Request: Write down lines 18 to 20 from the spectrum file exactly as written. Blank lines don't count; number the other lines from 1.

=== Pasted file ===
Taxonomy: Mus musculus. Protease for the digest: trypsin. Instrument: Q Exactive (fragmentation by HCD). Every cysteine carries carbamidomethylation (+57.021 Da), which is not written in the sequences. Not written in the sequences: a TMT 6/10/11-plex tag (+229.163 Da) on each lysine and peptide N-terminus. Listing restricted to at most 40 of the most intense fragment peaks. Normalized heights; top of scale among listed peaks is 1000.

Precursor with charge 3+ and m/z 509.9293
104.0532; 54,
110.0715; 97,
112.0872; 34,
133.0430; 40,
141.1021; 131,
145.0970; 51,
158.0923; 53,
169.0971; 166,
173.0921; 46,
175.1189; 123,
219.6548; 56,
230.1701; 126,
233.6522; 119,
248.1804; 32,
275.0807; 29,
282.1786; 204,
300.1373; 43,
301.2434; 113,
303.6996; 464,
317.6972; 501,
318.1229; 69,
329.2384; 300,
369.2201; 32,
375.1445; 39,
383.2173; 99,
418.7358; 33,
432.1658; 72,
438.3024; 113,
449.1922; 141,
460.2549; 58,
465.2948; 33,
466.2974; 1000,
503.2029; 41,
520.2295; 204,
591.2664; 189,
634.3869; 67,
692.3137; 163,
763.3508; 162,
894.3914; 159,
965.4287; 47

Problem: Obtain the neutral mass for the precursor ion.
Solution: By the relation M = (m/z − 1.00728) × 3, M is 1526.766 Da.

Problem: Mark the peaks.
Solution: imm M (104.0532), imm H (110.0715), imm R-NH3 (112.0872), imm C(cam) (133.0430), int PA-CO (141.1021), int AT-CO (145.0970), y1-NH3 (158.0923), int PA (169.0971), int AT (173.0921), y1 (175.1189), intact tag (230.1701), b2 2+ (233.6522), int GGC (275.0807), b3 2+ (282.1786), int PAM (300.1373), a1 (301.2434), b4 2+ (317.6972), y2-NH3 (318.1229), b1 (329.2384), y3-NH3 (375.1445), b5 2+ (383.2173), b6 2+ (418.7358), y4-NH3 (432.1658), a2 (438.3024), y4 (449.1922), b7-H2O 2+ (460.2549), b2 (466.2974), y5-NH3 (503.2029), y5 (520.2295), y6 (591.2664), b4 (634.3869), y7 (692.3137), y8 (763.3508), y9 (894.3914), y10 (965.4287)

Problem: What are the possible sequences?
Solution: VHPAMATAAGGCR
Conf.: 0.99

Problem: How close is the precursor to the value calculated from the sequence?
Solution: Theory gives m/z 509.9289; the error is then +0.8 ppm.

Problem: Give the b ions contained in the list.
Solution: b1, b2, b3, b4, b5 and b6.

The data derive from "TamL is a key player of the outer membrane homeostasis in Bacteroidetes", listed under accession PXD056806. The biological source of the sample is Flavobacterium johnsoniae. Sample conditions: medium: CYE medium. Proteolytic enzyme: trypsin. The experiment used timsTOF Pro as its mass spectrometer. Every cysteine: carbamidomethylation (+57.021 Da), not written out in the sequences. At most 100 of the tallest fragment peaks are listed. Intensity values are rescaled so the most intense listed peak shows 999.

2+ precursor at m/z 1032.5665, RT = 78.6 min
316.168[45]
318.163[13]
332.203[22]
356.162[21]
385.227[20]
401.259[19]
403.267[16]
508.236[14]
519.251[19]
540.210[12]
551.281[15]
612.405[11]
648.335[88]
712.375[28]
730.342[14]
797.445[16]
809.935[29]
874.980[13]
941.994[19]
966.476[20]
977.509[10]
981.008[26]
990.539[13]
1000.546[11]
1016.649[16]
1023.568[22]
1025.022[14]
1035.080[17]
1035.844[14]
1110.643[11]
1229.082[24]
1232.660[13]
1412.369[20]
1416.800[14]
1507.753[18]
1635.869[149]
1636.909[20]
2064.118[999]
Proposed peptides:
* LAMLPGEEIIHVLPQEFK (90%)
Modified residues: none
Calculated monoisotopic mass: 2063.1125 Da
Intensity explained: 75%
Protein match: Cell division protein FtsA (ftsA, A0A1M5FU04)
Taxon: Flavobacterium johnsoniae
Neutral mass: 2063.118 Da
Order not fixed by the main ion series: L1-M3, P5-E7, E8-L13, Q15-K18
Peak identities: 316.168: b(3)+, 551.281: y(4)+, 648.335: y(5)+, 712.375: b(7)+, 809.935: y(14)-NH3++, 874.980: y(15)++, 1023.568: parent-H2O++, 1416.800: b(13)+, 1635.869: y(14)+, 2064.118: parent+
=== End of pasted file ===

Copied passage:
282.1786; 204,
300.1373; 43,
301.2434; 113,